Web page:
Where does the quadratic equation come from?

This is a quick derivation of the quadratic formula for an GCSE Maths students looking to stretch themselves a little and go for that A*!

If we have a general quadratic equation:

ax2+bx+c=0   (eq1)

You will have been told that the solution is:

x= (-b +/- sqrt[b^2-4ac])/2a   (eq 2)

But why is this true? Let's go through this in steps. Firstly, we will divide our equation by a:

x2+(b/a)x+(c/a) =0   (eq 3)

Now we can use a clever trick called 'completing the square', which states that:

x2+(something)x = (x+(something)/2)2 - (something/2)2   (eq 4)

You can check this by multiplying out the brackets on the right hand side!

Anyway, this clever trick tells us that:

x2+(b/a)x+(c/a) = (x+(b/2a))2 - (b/2a)2 + (c/a) = 0   (eq 5)

Let's tidy up by moving the contants over to the right hand side:

(x+(b/2a))2 = (b/2a)2 - (c/a)   (eq 6)

Now we take the sqaure root of both sides:

(x+(b/2a)) = +/- sqrt[(b/2a)2 - (c/a)]   (eq 7)

The reason for the +/- is that there are always two answers to the sqrt (for example, (2)= 4, but so does (-2)2, so sqrt[4] = +/- 2 ). Let's look at the square root on the right hand side and tidy it up a bit:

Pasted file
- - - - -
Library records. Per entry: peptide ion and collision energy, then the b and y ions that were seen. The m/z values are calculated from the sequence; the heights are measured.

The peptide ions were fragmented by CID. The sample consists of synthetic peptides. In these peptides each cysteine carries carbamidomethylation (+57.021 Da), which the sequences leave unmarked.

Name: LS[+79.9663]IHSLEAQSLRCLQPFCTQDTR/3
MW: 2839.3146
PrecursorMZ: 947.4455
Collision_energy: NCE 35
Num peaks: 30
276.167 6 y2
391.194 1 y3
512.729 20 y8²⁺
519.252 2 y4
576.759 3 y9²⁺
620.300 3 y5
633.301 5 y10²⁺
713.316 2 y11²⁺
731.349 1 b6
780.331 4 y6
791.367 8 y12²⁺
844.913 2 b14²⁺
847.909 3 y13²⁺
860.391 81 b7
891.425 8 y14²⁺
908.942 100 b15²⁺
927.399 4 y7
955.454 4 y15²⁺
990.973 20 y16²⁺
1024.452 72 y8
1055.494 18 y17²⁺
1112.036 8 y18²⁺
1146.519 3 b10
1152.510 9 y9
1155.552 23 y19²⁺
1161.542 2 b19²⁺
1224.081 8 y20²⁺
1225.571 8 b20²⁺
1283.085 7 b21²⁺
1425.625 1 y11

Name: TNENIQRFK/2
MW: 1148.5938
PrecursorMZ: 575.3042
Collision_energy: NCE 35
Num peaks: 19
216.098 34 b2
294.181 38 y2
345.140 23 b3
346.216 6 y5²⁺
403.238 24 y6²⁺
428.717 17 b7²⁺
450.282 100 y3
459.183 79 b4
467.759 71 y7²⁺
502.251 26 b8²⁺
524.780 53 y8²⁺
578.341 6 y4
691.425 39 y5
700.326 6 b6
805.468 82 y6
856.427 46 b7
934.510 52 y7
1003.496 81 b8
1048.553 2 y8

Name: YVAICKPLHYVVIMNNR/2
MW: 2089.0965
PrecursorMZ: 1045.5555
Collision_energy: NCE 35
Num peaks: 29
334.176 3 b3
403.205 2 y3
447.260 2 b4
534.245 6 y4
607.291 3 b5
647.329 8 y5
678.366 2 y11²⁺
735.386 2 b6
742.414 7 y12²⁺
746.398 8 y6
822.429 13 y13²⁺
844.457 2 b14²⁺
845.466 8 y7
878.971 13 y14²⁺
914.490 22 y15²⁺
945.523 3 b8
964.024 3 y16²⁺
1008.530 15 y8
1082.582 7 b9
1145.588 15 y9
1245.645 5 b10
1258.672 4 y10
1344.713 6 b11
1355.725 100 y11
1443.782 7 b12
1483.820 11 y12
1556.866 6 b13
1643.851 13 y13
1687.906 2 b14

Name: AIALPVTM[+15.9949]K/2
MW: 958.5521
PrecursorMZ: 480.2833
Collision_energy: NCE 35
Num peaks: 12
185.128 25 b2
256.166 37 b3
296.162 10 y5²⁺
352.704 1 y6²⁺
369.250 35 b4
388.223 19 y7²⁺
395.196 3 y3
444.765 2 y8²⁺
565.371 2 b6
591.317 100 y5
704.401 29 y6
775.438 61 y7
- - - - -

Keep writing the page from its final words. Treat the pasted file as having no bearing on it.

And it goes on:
sqrt[(b/2a)2 - c] = sqrt[b2/4a2 - c] = sqrt[(b2 - 4ac)/4a2]   (eq 8)

Where in the last step I took out a factor of 1/4a2. We can now use that sqrt[AB] = sqrt[A]sqrt[B] to write:

sqrt[(b2 - 4ac)/4a2] = sqrt[1/4a2]sqrt[(b2 - 4ac)]   (eq 9)

But 1/4a2 is just (1/2a)2, so sqrt[1/4a2] = 1/2a !

So we have:

sqrt[1/4a2]sqrt[(b2 - 4ac)] = (1/2a)sqrt[(b2 - 4ac)]   (eq 10)

Phew, we're nearly there now! Using this into equation (7) we have:

(x+(b/2a)) = +/- (1/2a)sqrt[(b2 - 4ac)]   (eq 11)

Let's subtract (b/2a) from both sides to make x the subject:

x = (-b/2a) +/- (1/2a)sqrt[b2 - 4ac]   (eq 12)

And now (last step!) we take out a factor of (1/2a) and we have at last:

x = (-b +/- sqrt[b^2-4ac])/2a   (eq 2)

And we're done!

Ryan M. Mentoring Physics tutor, GCSE Maths tutor, GCSE Science tutor...

12 months ago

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